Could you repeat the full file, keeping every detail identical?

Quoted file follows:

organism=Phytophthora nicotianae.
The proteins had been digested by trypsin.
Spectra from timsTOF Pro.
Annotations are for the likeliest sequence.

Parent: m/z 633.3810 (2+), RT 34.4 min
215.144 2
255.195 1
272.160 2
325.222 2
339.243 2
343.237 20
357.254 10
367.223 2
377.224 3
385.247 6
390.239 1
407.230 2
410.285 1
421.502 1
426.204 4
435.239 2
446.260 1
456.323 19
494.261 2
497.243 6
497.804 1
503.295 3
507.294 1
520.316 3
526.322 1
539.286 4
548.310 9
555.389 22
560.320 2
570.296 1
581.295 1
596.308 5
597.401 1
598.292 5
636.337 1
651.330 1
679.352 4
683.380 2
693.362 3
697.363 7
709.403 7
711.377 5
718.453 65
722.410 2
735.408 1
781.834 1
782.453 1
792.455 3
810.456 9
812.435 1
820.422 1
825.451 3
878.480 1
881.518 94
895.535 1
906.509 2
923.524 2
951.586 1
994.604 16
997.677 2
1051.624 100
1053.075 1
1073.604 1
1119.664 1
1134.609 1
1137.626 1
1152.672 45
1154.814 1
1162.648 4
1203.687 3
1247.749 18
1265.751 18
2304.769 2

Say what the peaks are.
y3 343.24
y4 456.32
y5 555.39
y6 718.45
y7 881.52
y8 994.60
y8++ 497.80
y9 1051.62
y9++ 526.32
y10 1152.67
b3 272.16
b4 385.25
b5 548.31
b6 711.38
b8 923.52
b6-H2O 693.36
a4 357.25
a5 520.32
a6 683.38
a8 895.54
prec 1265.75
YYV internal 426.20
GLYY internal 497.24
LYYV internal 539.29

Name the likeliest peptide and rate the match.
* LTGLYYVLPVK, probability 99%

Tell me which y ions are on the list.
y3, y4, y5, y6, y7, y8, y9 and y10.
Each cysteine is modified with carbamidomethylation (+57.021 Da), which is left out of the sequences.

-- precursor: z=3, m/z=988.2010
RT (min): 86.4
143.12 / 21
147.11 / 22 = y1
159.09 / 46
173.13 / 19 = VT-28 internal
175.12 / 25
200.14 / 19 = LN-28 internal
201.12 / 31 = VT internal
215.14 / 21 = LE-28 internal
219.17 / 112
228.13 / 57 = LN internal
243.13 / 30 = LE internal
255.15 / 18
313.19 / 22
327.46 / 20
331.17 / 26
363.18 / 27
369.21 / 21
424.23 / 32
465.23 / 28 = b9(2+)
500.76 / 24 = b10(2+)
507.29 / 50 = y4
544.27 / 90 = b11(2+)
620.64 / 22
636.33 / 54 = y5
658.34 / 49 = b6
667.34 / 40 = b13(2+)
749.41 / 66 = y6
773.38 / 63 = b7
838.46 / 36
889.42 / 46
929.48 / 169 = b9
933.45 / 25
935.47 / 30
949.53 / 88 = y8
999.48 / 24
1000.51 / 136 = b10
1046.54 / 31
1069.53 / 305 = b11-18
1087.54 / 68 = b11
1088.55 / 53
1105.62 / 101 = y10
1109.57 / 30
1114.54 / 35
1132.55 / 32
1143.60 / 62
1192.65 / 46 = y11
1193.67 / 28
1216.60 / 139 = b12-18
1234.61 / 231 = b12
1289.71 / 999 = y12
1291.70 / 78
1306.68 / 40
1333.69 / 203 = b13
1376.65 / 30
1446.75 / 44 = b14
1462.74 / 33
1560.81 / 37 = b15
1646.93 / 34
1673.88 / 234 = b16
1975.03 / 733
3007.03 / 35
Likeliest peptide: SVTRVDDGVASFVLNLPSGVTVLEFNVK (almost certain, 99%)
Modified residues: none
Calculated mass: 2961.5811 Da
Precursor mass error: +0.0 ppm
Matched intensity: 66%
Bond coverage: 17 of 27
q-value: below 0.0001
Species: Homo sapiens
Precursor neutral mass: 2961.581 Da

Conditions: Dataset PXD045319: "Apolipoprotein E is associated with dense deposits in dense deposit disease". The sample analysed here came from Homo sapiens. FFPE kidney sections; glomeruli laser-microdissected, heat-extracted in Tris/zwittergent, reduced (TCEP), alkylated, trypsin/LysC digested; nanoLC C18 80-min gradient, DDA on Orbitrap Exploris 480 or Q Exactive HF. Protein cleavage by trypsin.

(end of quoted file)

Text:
organism=Phytophthora nicotianae.
The proteins had been digested by trypsin.
Spectra from timsTOF Pro.
Annotations are for the likeliest sequence.

Parent: m/z 633.3810 (2+), RT 34.4 min
215.144 2
255.195 1
272.160 2
325.222 2
339.243 2
343.237 20
357.254 10
367.223 2
377.224 3
385.247 6
390.239 1
407.230 2
410.285 1
421.502 1
426.204 4
435.239 2
446.260 1
456.323 19
494.261 2
497.243 6
497.804 1
503.295 3
507.294 1
520.316 3
526.322 1
539.286 4
548.310 9
555.389 22
560.320 2
570.296 1
581.295 1
596.308 5
597.401 1
598.292 5
636.337 1
651.330 1
679.352 4
683.380 2
693.362 3
697.363 7
709.403 7
711.377 5
718.453 65
722.410 2
735.408 1
781.834 1
782.453 1
792.455 3
810.456 9
812.435 1
820.422 1
825.451 3
878.480 1
881.518 94
895.535 1
906.509 2
923.524 2
951.586 1
994.604 16
997.677 2
1051.624 100
1053.075 1
1073.604 1
1119.664 1
1134.609 1
1137.626 1
1152.672 45
1154.814 1
1162.648 4
1203.687 3
1247.749 18
1265.751 18
2304.769 2

Say what the peaks are.
y3 343.24
y4 456.32
y5 555.39
y6 718.45
y7 881.52
y8 994.60
y8++ 497.80
y9 1051.62
y9++ 526.32
y10 1152.67
b3 272.16
b4 385.25
b5 548.31
b6 711.38
b8 923.52
b6-H2O 693.36
a4 357.25
a5 520.32
a6 683.38
a8 895.54
prec 1265.75
YYV internal 426.20
GLYY internal 497.24
LYYV internal 539.29

Name the likeliest peptide and rate the match.
* LTGLYYVLPVK, probability 99%

Tell me which y ions are on the list.
y3, y4, y5, y6, y7, y8, y9 and y10.
Each cysteine is modified with carbamidomethylation (+57.021 Da), which is left out of the sequences.

-- precursor: z=3, m/z=988.2010
RT (min): 86.4
143.12 / 21
147.11 / 22 = y1
159.09 / 46
173.13 / 19 = VT-28 internal
175.12 / 25
200.14 / 19 = LN-28 internal
201.12 / 31 = VT internal
215.14 / 21 = LE-28 internal
219.17 / 112
228.13 / 57 = LN internal
243.13 / 30 = LE internal
255.15 / 18
313.19 / 22
327.46 / 20
331.17 / 26
363.18 / 27
369.21 / 21
424.23 / 32
465.23 / 28 = b9(2+)
500.76 / 24 = b10(2+)
507.29 / 50 = y4
544.27 / 90 = b11(2+)
620.64 / 22
636.33 / 54 = y5
658.34 / 49 = b6
667.34 / 40 = b13(2+)
749.41 / 66 = y6
773.38 / 63 = b7
838.46 / 36
889.42 / 46
929.48 / 169 = b9
933.45 / 25
935.47 / 30
949.53 / 88 = y8
999.48 / 24
1000.51 / 136 = b10
1046.54 / 31
1069.53 / 305 = b11-18
1087.54 / 68 = b11
1088.55 / 53
1105.62 / 101 = y10
1109.57 / 30
1114.54 / 35
1132.55 / 32
1143.60 / 62
1192.65 / 46 = y11
1193.67 / 28
1216.60 / 139 = b12-18
1234.61 / 231 = b12
1289.71 / 999 = y12
1291.70 / 78
1306.68 / 40
1333.69 / 203 = b13
1376.65 / 30
1446.75 / 44 = b14
1462.74 / 33
1560.81 / 37 = b15
1646.93 / 34
1673.88 / 234 = b16
1975.03 / 733
3007.03 / 35
Likeliest peptide: SVTRVDDGVASFVLNLPSGVTVLEFNVK (almost certain, 99%)
Modified residues: none
Calculated mass: 2961.5811 Da
Precursor mass error: +0.0 ppm
Matched intensity: 66%
Bond coverage: 17 of 27
q-value: below 0.0001
Species: Homo sapiens
Precursor neutral mass: 2961.581 Da

Conditions: Dataset PXD045319: "Apolipoprotein E is associated with dense deposits in dense deposit disease". The sample analysed here came from Homo sapiens. FFPE kidney sections; glomeruli laser-microdissected, heat-extracted in Tris/zwittergent, reduced (TCEP), alkylated, trypsin/LysC digested; nanoLC C18 80-min gradient, DDA on Orbitrap Exploris 480 or Q Exactive HF. Protein cleavage by trypsin.